Ace Pro – “The Shake video was comprised of the vibe that we feel the song gives. It has that early 2000s bounce. We wanted to reflect that with a Hype Williams-esque video. So we have the fish eye, we have the light tunnel, and we built that up from scratch. We had a good team around us that helped build everything, but everything else comes straight from us.”

Quiiso – “The recording process for that song, we were winding down during a recording session, and wOyNE just started making a beat and I put that first verse out there. As far as our recording process for that song, it’s pretty organic, but sometimes some of us write before we hear anything, and sometimes we’re rapping as the beat is coming out. We’re trying to get more in a process of fluidity. As things are being made, hooks are written, someone’s doing this…everyone’s doing something.”

Do you guys get nervous at all performing? What’s next after Forecastle Festival?

Shloob – “I feel like it’s situational. For me, I’m used to performing, it’s like muscle memory, but if it’s winging it, I’m a bundle of nerves. Some people take shots, or meditate/pray. It’s situational.”

The Homies by Nathan Zucker for Forecastle

Last question for you guys: If you had to make a Louisville Mount Rushmore, who’s on it?

Ace Pro – “Well I mean, it’s gotta be Quiiso, Ace, Shloob, and 2fo.”

2fo – “Facts, haha.”

Ace Pro – “No, but, if we weren’t being biased, we’d say Static Major, Bryson Tiller, Jack, and… then the Homies, again.”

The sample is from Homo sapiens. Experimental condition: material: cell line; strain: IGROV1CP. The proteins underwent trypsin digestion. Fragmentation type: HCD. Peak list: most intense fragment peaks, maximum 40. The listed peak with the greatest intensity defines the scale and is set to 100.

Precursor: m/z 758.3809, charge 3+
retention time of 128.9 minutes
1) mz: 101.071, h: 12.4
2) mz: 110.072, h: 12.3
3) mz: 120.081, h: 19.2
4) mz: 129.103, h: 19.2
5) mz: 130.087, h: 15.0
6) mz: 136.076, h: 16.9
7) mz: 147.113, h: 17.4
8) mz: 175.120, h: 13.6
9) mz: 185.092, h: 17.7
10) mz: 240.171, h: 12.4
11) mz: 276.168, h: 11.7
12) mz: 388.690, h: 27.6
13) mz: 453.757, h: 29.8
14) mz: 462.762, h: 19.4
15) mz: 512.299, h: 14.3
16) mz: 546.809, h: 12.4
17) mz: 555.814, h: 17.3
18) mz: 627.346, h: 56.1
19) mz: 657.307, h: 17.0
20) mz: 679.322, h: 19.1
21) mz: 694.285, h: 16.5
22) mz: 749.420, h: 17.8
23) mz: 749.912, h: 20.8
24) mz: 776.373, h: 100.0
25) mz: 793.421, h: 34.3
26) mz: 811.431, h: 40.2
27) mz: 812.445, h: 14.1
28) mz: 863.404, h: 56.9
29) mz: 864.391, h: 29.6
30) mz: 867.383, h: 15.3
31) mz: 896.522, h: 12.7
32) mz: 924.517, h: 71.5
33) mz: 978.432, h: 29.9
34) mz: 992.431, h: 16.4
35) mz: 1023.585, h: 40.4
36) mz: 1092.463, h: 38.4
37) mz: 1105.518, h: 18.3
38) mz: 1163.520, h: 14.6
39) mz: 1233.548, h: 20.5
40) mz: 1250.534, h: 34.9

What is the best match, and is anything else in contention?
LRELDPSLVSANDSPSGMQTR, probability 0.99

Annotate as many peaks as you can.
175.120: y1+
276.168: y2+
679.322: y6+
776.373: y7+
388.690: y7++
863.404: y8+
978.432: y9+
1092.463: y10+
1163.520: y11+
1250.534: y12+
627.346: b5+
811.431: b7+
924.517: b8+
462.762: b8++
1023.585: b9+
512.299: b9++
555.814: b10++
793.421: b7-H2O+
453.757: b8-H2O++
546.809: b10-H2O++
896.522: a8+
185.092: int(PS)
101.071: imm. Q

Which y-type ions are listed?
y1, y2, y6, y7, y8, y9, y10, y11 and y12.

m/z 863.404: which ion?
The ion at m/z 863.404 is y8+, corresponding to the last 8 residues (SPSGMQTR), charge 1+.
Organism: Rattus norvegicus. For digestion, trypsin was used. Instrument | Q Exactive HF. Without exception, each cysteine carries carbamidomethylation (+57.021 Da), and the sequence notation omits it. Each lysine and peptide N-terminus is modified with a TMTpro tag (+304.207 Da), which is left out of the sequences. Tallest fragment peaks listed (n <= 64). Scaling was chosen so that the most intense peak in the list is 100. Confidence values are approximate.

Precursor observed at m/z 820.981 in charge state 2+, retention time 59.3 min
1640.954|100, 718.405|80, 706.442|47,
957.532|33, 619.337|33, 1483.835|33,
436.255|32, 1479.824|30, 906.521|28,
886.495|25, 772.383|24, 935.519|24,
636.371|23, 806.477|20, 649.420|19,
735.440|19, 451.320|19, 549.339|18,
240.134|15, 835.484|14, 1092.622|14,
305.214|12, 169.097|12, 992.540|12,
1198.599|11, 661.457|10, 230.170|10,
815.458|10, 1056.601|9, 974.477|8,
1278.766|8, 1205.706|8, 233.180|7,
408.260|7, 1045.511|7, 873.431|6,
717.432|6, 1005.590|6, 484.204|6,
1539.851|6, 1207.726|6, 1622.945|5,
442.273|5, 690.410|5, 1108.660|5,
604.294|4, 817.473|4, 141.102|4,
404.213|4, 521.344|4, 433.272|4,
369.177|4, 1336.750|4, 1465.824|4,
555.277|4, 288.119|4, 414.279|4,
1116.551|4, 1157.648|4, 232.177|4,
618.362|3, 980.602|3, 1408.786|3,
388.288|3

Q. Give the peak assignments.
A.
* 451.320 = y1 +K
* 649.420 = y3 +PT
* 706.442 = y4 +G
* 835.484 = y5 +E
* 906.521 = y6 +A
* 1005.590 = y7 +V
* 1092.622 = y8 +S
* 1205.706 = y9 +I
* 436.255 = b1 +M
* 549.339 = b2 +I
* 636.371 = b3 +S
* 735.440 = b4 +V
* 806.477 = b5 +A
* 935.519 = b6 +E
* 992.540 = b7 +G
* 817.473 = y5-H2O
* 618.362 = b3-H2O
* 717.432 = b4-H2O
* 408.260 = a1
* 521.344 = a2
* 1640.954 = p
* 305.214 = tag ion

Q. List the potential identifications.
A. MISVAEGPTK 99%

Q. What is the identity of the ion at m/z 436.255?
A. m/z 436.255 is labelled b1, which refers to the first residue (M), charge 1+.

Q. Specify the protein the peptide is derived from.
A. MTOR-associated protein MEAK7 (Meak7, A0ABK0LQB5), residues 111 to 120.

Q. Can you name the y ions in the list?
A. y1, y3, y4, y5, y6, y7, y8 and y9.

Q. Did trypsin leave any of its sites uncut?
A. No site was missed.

No Muhammad Ali?

Ace Pro – “Oh! I thought you were just talking about music. My bad, then uh, York (Lewis and Clark), Ali, Static Major, and Jennifer Lawrence. Diane Sawyer.

Shloob – “Charles too man, shoutout Charles Booker.”

More about The Homies can be found here. Their latest album, Honest Living, is available to listen to now.

Photo Courtesy // Forecastle Festival //

The post The Homies talk about the “Louisville Sound”, Shake, and their “Louisville Mount Rushmore” appeared first on The Louisville Cardinal.

Feature Editor reviews Drake’s “Certified Lover Boy” Thursday, Sep 16 2021 

By Tate Luckey

Among the various pop and hip-hop albums released throughout the year, the album-of-the-year conversation arguably boils down to a few artists: maybe it’s Tyler The Creator’s Call Me If You Get Lost, or Olivia Rodrigo’s Sour; perhaps J-Cole’s The Off-Season? Kanye recently dropped Donda, which I did a review of here. And now Drake enters the fray, with his album “Certified Lover Boy’ coming out just a week after Donda. Is the 6God back? Was the Champaign Papi right in his hype over the album, going all the way back to 2019?